Yet for all its power, darkness does not have the final word. Even a single light can pierce and dispel it. As it says in the Gospel of John, “The light shone in the darkness and the darkness did not overcome it.” That light is Jesus. He was born into our world because although we had fallen into darkness, G-D did not give up on us. In fact G-D loved us so much that G-D joined us in our darkness being born as one of us. Through his life, death and resurrection Jesus showed us that love is stronger than hate and that not even the cold and dark of the tomb could overcome his light.
The prophet Isaiah once proclaimed, “The people who have walked in darkness have seen a great light.” Well we have walked in darkness long enough. We have suffered and watched the power of evil at work in our world long enough. We don’t have to sit in darkness any longer. Tonight, the light of G-D’s love has come into our world once more.
And it doesn’t matter who you are, or how often you come to church, or if you consider yourself spiritual but not religious or even you don’t believe at all. The light of Christ now shines for you. And if we chose to look for it we will find that it’s all around us. In the brimming boxes of Toys for Tots or in the mountain of food that was collected in this very church to provide a Christmas meal for local families. We saw it shining as Syrian refugees were welcomed at the Munich train station and in the courage of people like Mala Yousafzai who refuse to return hatred or violence in kind. We see it in the selflessness of those who spend Christmas day working in homeless shelters or delivering meals to shut ins. And of course, it is there in the love and warmth of family and friends. In all these ways and many more the light of Christ shines out in our darkness.
In a little while you will light a candle. As the lights go down and the music swells take a moment to look at it. It may be small but it still has the power to pierce the night. As you look at it, think about the ways in which G-D’s love has helped get you through your dark times. When you sat in grief or depression, remember it how it felt when someone showed you a little kindness or compassion. Remember how that one, simple gesture of a meal, a visit or a phone call brought some much needed light into your dark.
As you bask in the warmth of that memory, consider how you might now share that same light with someone else. How can you bring a little comfort into the life of someone who is hungry or lonely or scared? How might you become a beacon of hope for someone who desperately needs a light to guide them?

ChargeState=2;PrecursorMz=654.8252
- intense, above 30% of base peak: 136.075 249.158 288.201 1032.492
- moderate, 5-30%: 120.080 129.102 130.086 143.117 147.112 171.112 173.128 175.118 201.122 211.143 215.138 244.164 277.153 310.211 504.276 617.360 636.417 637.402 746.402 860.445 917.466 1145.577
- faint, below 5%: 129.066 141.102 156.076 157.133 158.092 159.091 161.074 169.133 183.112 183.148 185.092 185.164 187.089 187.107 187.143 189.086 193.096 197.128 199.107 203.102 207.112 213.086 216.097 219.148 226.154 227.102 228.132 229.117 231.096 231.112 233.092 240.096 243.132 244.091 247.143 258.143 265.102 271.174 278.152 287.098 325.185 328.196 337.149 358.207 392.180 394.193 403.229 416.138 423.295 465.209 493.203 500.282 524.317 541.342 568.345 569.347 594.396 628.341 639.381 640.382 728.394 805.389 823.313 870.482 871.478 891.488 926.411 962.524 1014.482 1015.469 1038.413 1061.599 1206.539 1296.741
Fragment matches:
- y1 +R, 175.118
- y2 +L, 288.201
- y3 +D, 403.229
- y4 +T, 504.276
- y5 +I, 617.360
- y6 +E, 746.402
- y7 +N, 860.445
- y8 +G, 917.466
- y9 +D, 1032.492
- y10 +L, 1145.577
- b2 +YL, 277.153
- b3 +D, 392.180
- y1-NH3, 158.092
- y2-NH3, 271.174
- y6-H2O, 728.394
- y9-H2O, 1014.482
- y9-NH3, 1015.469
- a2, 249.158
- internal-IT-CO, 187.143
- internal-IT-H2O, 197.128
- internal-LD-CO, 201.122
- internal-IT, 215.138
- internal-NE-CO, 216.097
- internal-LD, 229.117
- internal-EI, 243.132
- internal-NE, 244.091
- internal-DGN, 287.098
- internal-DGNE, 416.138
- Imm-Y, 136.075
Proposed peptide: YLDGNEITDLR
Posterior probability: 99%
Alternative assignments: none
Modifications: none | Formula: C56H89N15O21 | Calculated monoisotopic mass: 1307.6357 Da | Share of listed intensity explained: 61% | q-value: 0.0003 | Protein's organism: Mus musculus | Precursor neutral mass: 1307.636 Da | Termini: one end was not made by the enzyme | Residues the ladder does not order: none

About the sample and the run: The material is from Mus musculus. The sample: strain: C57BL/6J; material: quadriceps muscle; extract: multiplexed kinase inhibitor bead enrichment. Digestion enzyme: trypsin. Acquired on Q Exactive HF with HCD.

Tonight, as we gather here in safety, all around the world, countless millions still suffer in the dark. Yet darkness does not have the final word. For tonight is Christmas. Tonight Jesus comes into our world once more. Tonight, the light of Christ shines out in the dark and the darkness cannot ever overcome it. And if we choose to follow it, that light will lead us home.
May that light now fill your heart with joy and hope. May it continually lead you as you go forth from this place. And above all, may it inspire you to go out and share it with those who are still lost in the dark.
The other photo is Father Kirk and me in a pew at Saint Timothy's Episcopal Church just before the interview.
There are more interviews to come (there likely always will be), but at the slower pace of the last year or so. There are folks I want to speak to, but this far into the project I'm mostly trying to catch those scattered around the country (or world). Some I hope to interview here in Philadelphia if they come through and others I may speak to where they presently reside. There's an interview currently being scheduled that should appear in July. I'll be interviewed for the excellent "Supporting Characters"podcast hosted by Bill Ackerman in a couple weeks. That should be a very long and detailed interview focusing on many subjects, this project being just one.
With the site renewed for another three years, the future of this project seems assured. I encourage you, Dear Listener, to write with your thoughts about the the project and to please rate it on the other listening platforms. Ratings and reviews are not meant as a ego-stroke for me. Rather, they raise the profile of the project so more people can discover and enjoy it. Since $0 is made from L!F!P! (the only thing I do that I don't insist on making a profit on), your contribution is helping to spread the word. These interviews contain marvelous ideas and stories, and that is a tribute to the fine folks I've had the opportunity to engage with.